Tip: If you don’t have ramekins, don’t panic. You can simply use a shallow oven-safe pan in place of the ramekins.

Step 6: Cover loosely with aluminum foil (I forgot to do this and the tops were a little browned whoops)! Bake until the custard is just set, but still jiggles in the center (about 40 minutes). Cover with plastic wrap and refrigerate at least 3 hours.

Step 7: Caramelizing the sugar.

*Warning! I’ve found this to be the hardest part of making the crème brûlée. *

Torch Method: If you have a kitchen torch, you are a lucky duck. Simply sprinkle 1-2 teaspoons of sugar on top of the custard, hold the torch about 4 inches from the top, and melt the sugar until a crispy top is formed. The sugar will continue to cook a bit after you stop torching, so stop just short of your desired crispiness.

Sometimes, I get so excited about kitchen torching that I set my crème brûlée on fire. Not that that occurred here.

Broiler Method: If you don’t have a torch, you can use your oven broiler. However, there are certain important rules to follow here so you don’t end up with crème brûlée soup.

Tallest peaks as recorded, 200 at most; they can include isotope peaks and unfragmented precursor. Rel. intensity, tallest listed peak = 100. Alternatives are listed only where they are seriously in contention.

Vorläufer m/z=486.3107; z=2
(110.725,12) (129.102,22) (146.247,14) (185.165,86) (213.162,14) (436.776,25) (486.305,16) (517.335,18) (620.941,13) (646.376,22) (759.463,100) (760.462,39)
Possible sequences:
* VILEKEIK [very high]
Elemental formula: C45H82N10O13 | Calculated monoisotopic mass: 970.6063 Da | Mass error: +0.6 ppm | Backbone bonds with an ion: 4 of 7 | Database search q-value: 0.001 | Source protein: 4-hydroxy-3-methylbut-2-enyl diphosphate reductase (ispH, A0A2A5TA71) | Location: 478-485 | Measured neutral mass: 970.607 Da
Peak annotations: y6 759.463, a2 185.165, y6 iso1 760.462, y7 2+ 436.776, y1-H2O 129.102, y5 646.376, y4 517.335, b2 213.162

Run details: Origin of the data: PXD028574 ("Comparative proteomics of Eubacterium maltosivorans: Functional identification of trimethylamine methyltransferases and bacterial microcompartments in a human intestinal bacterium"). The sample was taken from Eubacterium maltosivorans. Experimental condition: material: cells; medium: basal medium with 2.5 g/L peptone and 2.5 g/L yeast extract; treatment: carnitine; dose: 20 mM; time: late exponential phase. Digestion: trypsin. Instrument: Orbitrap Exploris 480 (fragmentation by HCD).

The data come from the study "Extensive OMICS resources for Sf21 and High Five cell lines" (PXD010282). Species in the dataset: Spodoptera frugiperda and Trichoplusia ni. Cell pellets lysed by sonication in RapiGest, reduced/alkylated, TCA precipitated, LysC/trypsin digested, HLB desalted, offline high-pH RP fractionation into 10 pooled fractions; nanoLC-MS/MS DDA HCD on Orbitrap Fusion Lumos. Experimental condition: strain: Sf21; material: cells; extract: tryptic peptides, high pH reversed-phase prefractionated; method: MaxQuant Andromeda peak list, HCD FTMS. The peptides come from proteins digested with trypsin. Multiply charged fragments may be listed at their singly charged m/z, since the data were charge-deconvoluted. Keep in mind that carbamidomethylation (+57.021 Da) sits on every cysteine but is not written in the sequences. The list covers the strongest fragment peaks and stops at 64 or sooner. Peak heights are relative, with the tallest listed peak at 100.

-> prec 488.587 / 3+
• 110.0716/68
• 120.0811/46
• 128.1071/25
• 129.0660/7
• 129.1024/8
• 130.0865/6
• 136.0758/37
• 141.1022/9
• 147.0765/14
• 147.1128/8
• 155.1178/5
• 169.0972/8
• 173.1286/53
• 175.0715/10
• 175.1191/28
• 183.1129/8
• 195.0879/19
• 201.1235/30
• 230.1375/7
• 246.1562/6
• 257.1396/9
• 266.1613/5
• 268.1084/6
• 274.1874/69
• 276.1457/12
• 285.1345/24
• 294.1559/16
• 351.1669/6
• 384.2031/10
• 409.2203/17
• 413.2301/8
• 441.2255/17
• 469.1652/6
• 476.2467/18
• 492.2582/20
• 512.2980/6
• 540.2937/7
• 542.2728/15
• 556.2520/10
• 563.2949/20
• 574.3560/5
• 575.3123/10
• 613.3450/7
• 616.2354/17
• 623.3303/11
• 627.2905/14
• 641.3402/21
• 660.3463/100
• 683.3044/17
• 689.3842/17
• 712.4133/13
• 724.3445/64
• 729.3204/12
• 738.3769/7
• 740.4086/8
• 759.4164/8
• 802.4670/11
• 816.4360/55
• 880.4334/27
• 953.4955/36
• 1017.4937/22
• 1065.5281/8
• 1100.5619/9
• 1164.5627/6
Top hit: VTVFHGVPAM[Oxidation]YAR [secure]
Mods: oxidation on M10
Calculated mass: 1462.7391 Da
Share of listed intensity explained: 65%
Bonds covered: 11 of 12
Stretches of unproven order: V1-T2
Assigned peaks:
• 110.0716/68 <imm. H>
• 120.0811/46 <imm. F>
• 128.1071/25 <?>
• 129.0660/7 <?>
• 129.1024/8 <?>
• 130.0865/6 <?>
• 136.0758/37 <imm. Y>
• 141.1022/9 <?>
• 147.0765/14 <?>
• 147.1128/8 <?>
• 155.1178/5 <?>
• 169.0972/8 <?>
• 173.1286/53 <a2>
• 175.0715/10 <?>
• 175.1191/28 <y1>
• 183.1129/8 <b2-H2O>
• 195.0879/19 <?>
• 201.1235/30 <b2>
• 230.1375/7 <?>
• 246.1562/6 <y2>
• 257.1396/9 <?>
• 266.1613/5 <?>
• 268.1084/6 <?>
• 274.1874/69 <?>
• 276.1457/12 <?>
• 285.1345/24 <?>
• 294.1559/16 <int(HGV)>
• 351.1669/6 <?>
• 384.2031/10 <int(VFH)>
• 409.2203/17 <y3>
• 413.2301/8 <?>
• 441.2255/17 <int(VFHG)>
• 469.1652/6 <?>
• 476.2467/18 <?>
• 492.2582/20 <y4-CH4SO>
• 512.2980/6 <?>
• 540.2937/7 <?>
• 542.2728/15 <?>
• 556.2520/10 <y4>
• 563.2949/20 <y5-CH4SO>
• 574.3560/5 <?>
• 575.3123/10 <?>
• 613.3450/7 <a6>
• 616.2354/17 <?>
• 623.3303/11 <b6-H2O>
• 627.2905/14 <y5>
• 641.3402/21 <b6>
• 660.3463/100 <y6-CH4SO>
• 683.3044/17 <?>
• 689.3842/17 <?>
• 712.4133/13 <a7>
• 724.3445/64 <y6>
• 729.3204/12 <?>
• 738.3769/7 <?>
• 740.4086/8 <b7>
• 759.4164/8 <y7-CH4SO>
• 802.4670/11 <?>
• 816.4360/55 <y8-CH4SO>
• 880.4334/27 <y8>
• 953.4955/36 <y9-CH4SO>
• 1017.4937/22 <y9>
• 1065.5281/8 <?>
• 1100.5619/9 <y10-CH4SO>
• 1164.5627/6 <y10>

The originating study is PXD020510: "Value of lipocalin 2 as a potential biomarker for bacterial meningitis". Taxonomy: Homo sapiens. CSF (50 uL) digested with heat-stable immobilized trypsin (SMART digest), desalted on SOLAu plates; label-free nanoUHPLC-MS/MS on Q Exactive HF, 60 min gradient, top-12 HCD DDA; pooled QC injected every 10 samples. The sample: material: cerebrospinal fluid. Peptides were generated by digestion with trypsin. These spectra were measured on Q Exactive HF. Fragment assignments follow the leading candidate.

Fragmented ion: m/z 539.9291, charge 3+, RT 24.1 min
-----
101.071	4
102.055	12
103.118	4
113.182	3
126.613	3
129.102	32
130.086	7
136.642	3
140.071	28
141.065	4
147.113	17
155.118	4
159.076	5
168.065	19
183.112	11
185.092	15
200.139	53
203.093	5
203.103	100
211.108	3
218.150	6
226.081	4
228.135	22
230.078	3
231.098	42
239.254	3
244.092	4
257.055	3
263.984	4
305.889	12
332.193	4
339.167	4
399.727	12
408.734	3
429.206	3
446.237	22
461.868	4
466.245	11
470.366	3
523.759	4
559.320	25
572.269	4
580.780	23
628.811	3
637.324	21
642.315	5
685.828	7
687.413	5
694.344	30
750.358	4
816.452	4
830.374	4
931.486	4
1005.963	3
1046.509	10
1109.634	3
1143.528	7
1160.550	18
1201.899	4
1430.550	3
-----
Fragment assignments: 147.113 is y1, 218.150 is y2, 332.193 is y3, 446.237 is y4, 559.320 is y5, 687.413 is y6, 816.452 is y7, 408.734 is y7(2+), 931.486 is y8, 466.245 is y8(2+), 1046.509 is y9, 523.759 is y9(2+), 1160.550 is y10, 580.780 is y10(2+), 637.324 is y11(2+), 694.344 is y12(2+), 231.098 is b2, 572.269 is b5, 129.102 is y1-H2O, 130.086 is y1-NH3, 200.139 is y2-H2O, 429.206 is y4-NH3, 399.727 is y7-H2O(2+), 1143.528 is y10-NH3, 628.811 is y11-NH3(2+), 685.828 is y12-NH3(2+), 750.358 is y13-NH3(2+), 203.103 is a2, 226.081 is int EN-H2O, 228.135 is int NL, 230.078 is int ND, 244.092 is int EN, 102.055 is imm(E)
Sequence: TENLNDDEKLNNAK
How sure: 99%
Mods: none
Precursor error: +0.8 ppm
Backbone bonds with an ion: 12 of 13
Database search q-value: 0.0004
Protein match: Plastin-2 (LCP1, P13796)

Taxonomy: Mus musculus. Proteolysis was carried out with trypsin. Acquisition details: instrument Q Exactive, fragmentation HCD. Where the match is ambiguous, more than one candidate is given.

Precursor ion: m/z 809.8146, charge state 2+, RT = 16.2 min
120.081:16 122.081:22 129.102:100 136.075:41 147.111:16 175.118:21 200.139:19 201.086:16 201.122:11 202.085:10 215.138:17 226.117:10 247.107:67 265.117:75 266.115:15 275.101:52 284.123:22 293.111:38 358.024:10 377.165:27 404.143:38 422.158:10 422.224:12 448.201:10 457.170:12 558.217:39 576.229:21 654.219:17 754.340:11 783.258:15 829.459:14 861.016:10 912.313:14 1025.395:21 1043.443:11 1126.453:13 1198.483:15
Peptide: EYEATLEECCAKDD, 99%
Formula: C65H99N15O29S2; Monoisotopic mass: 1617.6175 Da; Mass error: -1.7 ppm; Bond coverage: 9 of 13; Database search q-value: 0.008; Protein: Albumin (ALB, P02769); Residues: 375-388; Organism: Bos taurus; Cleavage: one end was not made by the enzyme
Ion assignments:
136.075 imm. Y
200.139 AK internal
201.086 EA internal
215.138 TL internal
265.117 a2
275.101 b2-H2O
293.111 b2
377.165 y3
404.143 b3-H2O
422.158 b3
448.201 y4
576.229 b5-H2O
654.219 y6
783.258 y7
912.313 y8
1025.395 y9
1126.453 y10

• Sprinkle only enough sugar to cover the top of the custard. If you sprinkle too much, it’ll take longer to caramelize, increasing the chances that the custard underneath will melt.

  • Ice bath! Pour water into a pan with the ramekins (just like before), but this time, add ice! This will stop the custard from melting in the heat of the oven. I know this may seem like an annoying step, but please please please do it. I still have nightmares of two Thanksgivings ago, when a fabulous crème brûlée dessert just minutes from caramelized sugar heaven turned into…liquid. I can’t even type about it without being sad. Also, I melted three more crème brûlées while making this for you. Agony.

We haven’t yet figured out our ice machine Our ice machine is broken, so I froze a bag of ice! I must really love you guys.

  • Place the pan on the top rack of the oven. This ensures maximum broiling power and minimizes time in the oven.